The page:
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Knowing that $\sqrt{2}$ can be calculated using this recursive formula with $a_0 = 1$: $$a_{n+1} = \frac{a_n}{2} + \frac{1}{a_n}$$How do i find a closed form expression that satisfies the above recurrence relation? What i mean is, finding a sequence that depends on $n$ and is based on this recurrence relation.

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    $\begingroup$ I suspect you want to find an $a_n$ which converges to $\sqrt{2}$ and satisfies the above recursion relation? That seemed clear from the question to me, but the answers below suggest perhaps that you should edit your question to make that explicit. $\endgroup$
    – gj255
    Dec 12 '17 at 11:02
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    $\begingroup$ @g yea - I looked at the answers and didn't read the question that carefully. Deleted my answer. Early in the morning. More coffee! $\endgroup$ Dec 12 '17 at 11:51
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It is possible to work out a closed form expression for the recurrence relation you have: $$a_{n+1} = \frac{a_n}{2} + \frac{1}{a_n}$$ In particular, if you impose the initial condition $a_0 = 1$, one has

$$a_n = \sqrt{2}\frac{(1+\sqrt{2})^{2^n} + (1-\sqrt{2})^{2^n}}{ (1+\sqrt{2})^{2^n} - (1-\sqrt{2})^{2^n}} = \frac{ \sum\limits_{r=0}^{2^{n-1}}\binom{2^n}{2r}2^r }{ \sum\limits_{r=0}^{2^{n-1}-1}\binom{2^n}{2r+1}2^r } \quad\text{ for } n > 0 $$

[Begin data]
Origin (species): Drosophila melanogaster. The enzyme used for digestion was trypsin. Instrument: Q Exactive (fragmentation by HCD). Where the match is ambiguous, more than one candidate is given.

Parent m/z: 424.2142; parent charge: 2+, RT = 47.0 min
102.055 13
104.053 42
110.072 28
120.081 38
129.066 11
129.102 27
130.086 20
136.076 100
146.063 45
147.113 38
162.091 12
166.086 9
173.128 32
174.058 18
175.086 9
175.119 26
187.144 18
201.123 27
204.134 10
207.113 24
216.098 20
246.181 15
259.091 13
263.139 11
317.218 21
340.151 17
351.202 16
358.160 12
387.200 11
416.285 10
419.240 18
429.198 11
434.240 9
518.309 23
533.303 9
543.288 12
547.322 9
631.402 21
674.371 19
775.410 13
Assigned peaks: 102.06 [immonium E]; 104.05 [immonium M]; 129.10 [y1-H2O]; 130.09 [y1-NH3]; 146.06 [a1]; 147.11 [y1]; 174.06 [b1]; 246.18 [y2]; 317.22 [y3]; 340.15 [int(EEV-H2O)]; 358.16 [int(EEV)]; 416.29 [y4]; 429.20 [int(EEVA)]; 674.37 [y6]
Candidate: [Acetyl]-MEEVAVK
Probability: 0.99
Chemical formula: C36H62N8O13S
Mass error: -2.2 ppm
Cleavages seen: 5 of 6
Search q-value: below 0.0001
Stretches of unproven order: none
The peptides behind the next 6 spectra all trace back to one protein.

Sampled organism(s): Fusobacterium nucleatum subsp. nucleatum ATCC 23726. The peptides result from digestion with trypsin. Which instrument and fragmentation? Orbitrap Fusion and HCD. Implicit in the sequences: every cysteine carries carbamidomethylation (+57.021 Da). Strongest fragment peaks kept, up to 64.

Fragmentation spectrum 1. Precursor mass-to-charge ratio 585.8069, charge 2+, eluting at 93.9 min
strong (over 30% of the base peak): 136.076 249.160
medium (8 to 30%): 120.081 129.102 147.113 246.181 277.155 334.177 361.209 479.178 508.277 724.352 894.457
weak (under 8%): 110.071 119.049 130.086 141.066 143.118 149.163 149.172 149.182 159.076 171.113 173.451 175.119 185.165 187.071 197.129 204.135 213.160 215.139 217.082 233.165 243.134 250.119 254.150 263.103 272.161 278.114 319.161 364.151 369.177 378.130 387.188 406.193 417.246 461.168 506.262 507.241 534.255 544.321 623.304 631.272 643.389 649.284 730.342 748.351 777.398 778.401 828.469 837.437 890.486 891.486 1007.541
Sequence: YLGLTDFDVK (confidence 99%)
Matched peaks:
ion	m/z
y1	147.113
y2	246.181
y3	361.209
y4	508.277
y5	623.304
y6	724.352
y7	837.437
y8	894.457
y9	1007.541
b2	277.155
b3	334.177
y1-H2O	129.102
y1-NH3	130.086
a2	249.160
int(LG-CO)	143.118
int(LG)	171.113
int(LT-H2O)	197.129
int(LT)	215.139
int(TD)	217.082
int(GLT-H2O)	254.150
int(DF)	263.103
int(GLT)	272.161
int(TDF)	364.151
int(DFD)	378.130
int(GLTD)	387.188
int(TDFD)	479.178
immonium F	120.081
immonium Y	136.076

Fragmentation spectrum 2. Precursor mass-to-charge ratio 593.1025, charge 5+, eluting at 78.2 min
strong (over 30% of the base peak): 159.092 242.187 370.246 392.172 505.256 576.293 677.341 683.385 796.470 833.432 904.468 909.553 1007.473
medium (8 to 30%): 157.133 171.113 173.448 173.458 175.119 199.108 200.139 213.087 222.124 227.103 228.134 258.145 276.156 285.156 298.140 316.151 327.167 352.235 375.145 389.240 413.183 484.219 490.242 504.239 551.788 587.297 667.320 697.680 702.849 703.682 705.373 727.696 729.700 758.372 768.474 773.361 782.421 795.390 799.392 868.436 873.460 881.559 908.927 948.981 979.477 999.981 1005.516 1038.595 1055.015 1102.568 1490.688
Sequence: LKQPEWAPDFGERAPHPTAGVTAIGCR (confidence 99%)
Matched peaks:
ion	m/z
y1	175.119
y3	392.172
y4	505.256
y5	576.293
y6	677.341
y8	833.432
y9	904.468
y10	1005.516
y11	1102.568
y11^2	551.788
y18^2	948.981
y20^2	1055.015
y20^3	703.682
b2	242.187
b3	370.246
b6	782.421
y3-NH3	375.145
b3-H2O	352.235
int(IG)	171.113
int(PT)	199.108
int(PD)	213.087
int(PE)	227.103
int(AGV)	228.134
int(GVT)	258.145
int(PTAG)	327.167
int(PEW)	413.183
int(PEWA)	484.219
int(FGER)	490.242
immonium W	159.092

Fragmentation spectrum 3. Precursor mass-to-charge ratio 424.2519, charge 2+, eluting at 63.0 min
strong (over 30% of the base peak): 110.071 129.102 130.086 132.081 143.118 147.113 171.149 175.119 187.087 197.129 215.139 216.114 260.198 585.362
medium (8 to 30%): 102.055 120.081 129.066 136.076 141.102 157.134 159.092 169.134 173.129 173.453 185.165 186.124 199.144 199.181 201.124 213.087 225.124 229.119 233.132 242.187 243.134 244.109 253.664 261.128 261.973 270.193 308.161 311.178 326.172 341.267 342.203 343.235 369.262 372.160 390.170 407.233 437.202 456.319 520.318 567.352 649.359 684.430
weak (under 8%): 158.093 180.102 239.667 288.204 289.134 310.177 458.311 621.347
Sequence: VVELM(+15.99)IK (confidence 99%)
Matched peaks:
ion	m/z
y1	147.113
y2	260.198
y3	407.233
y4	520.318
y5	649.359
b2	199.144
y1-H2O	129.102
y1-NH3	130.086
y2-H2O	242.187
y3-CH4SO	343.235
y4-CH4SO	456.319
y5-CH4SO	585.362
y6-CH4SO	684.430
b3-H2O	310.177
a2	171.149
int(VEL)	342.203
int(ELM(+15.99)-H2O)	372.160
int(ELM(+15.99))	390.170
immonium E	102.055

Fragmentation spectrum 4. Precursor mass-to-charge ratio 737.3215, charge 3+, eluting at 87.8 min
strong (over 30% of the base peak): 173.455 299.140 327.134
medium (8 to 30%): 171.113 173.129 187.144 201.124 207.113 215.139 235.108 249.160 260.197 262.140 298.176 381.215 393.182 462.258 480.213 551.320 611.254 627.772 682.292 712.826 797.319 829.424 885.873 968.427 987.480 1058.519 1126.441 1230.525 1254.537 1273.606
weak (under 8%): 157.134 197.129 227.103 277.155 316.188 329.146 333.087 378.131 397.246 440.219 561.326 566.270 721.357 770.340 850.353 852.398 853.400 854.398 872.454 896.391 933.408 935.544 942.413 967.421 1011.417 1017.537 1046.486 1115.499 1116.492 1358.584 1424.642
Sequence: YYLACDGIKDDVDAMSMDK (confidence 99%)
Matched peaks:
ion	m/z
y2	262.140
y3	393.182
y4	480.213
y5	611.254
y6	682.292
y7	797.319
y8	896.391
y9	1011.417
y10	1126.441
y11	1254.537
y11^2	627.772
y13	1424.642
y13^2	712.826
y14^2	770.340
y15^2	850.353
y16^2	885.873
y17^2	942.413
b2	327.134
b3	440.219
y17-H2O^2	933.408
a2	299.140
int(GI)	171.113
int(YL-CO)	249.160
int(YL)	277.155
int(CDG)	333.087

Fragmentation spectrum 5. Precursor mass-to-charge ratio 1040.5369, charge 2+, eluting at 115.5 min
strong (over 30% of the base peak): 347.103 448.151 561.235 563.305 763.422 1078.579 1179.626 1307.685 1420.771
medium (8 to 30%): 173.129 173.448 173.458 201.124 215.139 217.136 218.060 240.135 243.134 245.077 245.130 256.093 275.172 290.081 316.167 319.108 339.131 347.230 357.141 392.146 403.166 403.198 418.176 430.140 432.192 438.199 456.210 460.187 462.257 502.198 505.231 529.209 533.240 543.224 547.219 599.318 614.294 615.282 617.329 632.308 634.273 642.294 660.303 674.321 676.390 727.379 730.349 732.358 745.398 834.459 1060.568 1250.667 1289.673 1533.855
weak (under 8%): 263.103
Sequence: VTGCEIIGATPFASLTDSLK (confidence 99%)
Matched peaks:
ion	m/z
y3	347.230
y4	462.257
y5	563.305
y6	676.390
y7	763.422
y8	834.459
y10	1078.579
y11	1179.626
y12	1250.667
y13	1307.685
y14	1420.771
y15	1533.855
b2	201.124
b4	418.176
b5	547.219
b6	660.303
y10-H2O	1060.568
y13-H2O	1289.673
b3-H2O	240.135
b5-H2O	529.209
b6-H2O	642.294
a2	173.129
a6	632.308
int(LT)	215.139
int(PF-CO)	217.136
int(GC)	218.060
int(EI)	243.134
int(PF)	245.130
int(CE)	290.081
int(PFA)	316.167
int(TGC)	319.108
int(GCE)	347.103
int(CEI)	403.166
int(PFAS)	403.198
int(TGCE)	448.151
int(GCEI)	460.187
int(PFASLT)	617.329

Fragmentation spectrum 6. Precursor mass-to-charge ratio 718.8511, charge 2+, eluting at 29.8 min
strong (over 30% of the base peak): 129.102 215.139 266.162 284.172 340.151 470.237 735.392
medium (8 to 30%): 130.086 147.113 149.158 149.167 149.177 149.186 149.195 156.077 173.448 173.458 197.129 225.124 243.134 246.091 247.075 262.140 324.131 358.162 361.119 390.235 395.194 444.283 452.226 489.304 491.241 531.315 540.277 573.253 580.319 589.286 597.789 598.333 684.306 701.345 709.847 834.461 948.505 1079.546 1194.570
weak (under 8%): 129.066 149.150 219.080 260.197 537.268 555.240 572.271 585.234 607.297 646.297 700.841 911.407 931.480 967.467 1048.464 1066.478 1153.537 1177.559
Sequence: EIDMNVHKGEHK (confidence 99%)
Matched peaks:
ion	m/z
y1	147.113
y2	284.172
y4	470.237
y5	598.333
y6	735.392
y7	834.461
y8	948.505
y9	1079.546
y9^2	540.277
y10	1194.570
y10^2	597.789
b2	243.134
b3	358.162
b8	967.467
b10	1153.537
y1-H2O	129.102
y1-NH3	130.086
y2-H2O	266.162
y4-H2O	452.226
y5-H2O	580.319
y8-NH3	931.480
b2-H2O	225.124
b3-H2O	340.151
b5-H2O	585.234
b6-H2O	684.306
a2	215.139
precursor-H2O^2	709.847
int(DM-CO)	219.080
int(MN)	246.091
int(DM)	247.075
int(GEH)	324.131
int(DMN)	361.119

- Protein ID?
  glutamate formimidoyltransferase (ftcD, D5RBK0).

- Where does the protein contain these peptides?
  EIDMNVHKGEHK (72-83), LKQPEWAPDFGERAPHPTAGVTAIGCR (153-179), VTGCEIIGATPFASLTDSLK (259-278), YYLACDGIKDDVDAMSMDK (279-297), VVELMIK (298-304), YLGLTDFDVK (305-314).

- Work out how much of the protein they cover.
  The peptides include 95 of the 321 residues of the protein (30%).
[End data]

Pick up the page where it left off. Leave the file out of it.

The key is construct an auxiliary sequence $b_n = \frac{a_n - \sqrt{2}}{a_n + \sqrt{2}}$ and show that it satisfies a much simpler recurrence relation $b_{n+1} = b_n^2$. The actual derivation of above closed form of $a_n$ will be left as an exercise.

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  • $\begingroup$ (+1) It might be worth mentioning that the ratios $$ \sqrt{2}\,\frac{(1+\sqrt{2})^m+(1-\sqrt{2})^m}{(1+\sqrt{2})^m-(1-\sqrt{2})^m}$$ give the convergents of the continued fraction $$\sqrt{2}=[1;2,2,2,2,\ldots].$$ $\endgroup$ Dec 12 '17 at 17:59
  • $\begingroup$ @JackD'Aurizio interesting, I don't know about that. $\endgroup$ Dec 12 '17 at 18:14
  • $\begingroup$ This is relevant, too: en.wikipedia.org/wiki/Pell_number $\endgroup$ Dec 12 '17 at 18:20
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There is no need to find an expression for $a_n$ in terms of $n$. The usual argument is:

  • $(a_n)$ converges. This is the hard part.

  • If $L=\lim a_n$, then $L^2=2$. This is easy.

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